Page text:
Witch and Hare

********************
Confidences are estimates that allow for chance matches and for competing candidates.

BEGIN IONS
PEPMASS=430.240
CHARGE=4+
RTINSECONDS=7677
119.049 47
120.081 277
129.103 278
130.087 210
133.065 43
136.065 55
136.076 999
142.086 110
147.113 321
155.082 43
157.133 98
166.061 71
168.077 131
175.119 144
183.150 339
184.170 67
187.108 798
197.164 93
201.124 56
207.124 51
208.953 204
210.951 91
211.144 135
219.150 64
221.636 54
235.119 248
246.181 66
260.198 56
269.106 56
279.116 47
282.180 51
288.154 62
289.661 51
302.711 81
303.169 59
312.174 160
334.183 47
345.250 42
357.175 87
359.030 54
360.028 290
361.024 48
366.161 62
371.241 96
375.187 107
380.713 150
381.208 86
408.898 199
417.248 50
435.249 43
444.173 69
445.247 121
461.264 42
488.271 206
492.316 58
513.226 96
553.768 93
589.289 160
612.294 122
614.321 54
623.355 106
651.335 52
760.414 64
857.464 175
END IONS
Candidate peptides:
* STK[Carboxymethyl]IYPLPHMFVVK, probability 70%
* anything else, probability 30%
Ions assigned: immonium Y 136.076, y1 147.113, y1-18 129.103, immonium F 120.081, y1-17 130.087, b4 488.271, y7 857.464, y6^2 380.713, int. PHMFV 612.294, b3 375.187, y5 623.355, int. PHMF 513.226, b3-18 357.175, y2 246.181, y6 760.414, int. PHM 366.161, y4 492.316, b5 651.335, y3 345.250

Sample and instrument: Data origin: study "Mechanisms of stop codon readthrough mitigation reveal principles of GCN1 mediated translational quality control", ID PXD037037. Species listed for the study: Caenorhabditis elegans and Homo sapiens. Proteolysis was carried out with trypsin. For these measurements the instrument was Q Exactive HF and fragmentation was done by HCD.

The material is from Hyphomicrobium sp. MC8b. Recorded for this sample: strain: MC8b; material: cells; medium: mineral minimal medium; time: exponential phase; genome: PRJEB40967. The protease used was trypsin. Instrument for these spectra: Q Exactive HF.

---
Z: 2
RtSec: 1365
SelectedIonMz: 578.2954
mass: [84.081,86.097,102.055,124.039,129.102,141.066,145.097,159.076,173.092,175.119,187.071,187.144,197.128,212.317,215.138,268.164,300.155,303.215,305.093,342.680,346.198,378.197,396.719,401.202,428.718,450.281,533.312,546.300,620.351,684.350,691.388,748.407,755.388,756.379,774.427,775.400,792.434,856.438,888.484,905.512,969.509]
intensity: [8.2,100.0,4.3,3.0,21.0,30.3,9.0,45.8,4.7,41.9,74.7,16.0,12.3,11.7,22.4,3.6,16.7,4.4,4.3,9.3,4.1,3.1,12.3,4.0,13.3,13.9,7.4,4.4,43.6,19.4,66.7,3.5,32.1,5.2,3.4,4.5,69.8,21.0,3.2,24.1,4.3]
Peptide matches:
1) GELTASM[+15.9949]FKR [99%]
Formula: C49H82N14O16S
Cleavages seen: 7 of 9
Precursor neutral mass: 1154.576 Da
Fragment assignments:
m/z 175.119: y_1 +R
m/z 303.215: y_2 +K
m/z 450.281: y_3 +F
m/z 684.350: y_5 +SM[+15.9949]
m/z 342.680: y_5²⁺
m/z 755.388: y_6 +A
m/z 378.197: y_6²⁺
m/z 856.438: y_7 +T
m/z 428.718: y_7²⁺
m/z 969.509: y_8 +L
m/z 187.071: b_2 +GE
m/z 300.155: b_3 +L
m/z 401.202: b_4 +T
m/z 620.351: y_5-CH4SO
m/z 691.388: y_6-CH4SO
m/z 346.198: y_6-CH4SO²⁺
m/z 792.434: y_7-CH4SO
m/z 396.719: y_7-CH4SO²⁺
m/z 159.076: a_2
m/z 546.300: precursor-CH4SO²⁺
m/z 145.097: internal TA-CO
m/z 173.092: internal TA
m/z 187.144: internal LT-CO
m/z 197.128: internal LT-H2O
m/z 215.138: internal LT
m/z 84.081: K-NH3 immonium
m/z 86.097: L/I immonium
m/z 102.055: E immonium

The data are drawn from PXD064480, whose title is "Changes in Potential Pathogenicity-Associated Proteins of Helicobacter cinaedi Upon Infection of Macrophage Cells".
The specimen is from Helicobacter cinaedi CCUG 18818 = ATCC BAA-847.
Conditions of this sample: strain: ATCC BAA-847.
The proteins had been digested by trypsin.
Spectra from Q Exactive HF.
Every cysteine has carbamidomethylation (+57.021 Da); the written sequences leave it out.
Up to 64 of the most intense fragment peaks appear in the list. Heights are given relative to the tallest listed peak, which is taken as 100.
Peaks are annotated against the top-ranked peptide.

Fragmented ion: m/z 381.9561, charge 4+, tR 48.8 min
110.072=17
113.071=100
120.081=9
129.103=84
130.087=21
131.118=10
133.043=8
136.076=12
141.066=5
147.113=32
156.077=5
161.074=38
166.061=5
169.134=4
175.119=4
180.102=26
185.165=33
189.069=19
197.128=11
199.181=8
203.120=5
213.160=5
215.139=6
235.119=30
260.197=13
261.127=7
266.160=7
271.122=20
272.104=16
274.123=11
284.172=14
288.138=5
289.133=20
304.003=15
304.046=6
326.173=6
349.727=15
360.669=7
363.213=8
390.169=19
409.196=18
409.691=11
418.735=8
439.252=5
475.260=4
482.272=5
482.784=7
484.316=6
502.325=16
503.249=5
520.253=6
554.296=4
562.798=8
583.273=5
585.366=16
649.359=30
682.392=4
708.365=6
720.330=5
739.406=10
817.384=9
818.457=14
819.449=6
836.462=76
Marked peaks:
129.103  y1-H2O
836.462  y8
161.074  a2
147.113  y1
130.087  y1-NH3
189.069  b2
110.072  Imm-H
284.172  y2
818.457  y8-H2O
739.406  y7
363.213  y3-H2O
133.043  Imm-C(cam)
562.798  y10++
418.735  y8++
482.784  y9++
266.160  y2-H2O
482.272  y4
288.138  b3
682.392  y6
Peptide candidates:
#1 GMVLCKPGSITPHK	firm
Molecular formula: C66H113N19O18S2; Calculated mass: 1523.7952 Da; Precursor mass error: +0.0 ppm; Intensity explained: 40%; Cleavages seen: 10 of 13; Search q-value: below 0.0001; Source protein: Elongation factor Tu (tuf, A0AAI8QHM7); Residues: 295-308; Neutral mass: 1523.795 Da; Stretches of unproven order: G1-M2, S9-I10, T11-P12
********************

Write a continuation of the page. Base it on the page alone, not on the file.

The riot-grrl revolution, launched in 1992, motivated scores of teenage girls to create their own bands. But with Sleater-Kinney defunct and Bikini Kill’s Kathleen Hanna now playing electro-funk, no survivors of that scene remain tethered to its garage-riff-and-screams roots. Kansas City’s Witch and Hare carries that long-dormant gene, though — with a few advantageous mutations. The group’s songs fuse shards of blues, ragtime and rock, with singer Amy Hastings’ jagged delivery ensuring that the edges stay sharp. Unlike its frill-free forebears, Witch and Hare spices up its live shows with spectacle. For a recent gig, Hastings explains, “Our guitarist built a shack, we dressed as filthy hillbillies and we performed on the deck with a feral child [her own] in a coonskin cap.” Hastings’ daughter is already part of the act, but Witch and Hare is the type of group that will inspire other young women to take the stage.